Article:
From Faux Homeopathic Remedy to Absinthe

I saw an interesting TV commercial for a product called TagAway, which supposedly remove unsightly skin overgrowths (those icky lumps of skin that just seem to appear out of nowhere as we get older).  The ironic thing about this product is that is is being sold as a Homeopathic remedy, but apparently contains actual ingredients.  These include, “Thuja Occidentalis.  Other ingredients include Cedar Leaf Oil, Melaleuca Alternifolia Leaf Oil, Ricinus Communis Seed Oil” * What is ironic is that nowhere does it say anything about the X scale of the preparation. From what little I could find about TagAway, it would seem that it is a “real” product, not just water, like “real” homeopathic products (making it a fake homeopathic remedy (a redundant phrase if there ever was one!).   I can’t verify much about TagAway’s real effects, except that you shouldn’t ingest it.  Buyer beware.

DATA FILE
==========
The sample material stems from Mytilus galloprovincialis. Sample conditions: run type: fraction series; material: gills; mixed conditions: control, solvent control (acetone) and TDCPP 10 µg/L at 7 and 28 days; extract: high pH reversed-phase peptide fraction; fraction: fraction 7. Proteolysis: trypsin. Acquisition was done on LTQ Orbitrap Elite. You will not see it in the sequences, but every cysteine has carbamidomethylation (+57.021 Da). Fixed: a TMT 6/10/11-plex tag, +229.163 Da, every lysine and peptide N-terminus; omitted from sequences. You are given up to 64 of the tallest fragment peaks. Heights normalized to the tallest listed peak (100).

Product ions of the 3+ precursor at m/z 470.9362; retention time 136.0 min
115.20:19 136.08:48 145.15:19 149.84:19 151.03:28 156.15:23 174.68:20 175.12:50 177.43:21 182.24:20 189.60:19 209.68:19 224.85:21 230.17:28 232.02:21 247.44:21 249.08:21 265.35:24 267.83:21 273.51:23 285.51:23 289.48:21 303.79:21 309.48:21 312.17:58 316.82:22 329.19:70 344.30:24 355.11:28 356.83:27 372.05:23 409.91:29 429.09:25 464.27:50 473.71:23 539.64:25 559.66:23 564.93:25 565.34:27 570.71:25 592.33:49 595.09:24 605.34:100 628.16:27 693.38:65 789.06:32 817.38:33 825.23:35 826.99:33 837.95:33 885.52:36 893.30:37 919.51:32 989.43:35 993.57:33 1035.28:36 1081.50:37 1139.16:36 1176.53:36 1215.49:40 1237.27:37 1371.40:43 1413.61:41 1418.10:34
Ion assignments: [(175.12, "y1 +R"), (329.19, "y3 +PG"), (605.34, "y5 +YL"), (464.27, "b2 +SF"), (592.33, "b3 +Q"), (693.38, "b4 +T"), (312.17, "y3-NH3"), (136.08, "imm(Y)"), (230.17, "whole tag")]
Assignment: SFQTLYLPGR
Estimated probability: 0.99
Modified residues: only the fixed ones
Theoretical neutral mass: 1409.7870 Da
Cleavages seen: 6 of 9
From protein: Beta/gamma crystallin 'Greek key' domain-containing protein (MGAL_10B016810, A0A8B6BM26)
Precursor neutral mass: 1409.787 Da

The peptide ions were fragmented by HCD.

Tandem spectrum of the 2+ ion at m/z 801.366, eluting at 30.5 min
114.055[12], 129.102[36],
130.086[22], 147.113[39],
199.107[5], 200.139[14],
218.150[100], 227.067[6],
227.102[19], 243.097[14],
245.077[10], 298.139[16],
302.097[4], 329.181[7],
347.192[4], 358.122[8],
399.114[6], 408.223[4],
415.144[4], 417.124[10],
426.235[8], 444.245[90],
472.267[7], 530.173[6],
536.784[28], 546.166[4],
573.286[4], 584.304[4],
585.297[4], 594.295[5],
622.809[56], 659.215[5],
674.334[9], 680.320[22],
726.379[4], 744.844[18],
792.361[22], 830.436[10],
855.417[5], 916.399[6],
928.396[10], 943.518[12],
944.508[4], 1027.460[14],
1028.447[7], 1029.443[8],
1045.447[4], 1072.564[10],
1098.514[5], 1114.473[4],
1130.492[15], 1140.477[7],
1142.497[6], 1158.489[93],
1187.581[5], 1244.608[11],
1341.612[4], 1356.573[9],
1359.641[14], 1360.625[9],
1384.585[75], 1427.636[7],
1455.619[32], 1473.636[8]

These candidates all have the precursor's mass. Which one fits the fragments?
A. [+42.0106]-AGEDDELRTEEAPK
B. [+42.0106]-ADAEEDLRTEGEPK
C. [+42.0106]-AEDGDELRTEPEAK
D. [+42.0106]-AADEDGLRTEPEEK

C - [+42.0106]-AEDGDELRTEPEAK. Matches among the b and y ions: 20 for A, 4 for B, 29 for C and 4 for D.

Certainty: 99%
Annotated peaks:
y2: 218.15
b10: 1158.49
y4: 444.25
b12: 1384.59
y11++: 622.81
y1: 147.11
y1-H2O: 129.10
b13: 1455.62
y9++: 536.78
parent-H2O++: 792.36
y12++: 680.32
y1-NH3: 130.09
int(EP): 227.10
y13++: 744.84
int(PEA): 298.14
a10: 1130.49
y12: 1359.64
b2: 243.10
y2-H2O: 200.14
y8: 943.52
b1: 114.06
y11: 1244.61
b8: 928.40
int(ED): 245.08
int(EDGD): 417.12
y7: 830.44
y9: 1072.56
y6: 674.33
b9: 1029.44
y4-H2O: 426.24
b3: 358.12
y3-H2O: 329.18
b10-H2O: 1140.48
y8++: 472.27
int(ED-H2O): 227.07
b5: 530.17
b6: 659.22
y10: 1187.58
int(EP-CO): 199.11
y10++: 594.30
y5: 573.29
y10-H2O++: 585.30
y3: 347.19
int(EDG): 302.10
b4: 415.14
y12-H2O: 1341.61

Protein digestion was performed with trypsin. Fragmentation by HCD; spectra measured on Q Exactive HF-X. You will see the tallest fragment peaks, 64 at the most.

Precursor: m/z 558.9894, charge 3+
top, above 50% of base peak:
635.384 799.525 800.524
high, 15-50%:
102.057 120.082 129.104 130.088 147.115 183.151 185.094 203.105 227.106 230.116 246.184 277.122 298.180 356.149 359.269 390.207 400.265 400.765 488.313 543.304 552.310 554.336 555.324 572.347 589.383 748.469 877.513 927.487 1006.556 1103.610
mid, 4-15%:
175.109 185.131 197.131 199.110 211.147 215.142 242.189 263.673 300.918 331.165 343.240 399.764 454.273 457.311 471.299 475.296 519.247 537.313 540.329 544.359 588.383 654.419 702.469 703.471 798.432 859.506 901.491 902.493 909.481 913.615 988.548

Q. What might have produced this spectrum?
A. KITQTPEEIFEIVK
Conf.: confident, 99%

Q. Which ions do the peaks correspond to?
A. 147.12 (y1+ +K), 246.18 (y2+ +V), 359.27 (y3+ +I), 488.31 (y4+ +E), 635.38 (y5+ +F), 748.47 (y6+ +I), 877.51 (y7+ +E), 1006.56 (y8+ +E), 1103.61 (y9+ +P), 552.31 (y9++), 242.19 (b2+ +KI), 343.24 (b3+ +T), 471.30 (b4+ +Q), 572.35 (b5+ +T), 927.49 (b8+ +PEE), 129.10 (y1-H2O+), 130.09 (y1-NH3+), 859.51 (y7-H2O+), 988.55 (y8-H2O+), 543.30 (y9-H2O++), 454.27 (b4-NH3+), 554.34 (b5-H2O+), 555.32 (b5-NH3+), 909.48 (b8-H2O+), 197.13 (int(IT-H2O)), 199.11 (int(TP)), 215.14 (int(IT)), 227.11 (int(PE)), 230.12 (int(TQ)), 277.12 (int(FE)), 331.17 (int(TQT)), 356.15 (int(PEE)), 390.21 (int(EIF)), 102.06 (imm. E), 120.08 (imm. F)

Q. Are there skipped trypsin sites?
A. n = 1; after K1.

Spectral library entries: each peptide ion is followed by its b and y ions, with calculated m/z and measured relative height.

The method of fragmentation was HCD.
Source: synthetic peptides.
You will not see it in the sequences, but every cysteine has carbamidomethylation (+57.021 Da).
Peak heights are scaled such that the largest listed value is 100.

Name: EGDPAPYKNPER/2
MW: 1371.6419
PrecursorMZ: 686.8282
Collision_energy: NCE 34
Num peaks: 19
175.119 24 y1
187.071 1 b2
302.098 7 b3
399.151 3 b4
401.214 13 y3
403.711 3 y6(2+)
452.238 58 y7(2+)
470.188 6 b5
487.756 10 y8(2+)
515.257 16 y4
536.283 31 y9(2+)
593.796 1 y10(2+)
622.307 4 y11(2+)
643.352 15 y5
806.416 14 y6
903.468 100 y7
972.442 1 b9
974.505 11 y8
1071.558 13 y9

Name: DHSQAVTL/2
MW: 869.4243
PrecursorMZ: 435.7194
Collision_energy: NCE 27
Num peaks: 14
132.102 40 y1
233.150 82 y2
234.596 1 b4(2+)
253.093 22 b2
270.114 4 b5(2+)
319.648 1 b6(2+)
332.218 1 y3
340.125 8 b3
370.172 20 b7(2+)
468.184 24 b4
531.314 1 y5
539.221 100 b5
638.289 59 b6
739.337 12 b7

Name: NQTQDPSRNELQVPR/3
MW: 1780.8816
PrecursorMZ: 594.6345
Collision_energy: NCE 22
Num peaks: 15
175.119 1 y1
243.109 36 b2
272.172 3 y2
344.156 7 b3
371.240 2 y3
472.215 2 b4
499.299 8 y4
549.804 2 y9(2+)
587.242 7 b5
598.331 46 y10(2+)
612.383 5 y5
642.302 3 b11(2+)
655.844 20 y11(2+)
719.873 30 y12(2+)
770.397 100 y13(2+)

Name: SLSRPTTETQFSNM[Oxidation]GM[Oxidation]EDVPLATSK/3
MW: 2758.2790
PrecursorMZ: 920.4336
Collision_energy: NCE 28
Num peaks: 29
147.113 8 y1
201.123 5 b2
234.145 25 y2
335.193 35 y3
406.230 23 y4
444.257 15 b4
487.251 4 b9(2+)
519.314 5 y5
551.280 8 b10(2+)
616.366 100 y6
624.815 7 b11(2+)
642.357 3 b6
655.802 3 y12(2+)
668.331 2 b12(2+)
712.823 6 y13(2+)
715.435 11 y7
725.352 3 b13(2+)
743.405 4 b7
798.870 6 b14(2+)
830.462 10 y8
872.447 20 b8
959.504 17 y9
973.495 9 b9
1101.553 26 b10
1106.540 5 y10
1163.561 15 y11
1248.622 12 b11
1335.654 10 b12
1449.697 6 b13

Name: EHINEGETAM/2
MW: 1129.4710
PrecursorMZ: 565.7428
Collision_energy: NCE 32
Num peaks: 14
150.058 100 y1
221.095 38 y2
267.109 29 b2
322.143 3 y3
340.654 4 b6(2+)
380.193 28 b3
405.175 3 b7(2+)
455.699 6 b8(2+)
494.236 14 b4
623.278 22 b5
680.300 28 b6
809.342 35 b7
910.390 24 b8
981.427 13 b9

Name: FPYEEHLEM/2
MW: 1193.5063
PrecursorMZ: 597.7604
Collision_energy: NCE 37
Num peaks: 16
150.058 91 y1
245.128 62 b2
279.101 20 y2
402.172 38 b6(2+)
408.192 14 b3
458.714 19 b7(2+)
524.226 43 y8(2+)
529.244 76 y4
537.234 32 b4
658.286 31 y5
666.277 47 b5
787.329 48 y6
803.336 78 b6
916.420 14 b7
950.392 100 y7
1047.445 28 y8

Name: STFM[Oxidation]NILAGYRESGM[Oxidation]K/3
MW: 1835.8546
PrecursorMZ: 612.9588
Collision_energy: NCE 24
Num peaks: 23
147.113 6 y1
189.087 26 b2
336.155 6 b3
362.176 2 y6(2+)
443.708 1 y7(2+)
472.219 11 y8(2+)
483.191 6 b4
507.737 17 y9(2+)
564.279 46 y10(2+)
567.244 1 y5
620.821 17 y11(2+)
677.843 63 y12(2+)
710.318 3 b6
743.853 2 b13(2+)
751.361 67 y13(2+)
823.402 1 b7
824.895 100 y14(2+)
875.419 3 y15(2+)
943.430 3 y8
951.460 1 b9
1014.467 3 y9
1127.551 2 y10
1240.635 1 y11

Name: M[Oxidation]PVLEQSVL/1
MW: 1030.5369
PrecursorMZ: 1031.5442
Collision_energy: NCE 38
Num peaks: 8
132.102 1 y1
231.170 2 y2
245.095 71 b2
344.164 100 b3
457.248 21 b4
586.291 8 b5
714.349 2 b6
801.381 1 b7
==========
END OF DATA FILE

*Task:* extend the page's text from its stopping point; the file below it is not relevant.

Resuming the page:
What does this have to do with absinthe, you wonder?  Both absinthe and TagAway contain Thujone.  Although modern absinthe contains Thujone in very, very small amounts (less than 10 ppm), it is thought that traditional absinthe contained more Thujone and that it was Thujone that was responsible for the supposed hallucinatory properties of absinthe.  It turns out that recent studies have shown that absinthe’s psychotropic effects are no different than that of regular alcoholic spirits.  The other thing that TagAway and absinthe have in common is that they both contain ingredients from plants and herbs, although, as noted about, don’t drink TagAway (the skin dissolving properties of absinthe aren’t known, are far as I can tell).  

What is really interesting about absinthe, at least to me, is that many authors and artists of the late 19th and early 20th centuries were regular drinkers of the stuff (there is a nice list of them here and here).  They sang it’s praises and even wrote poems, stories, films, and painted paintings dedicated to it.  There is a mystique and romance surrounding absinthe, something almost magical, from a vibrant and creative period of art history.  If you are a writer or artist like myself, absinthe is very alluring and compelling.  

Unfortunately, I have yet to try absinthe.  After threading my way from fake homeopathy to absinthe across the silky web of the internet, I certainly intend to try it soon.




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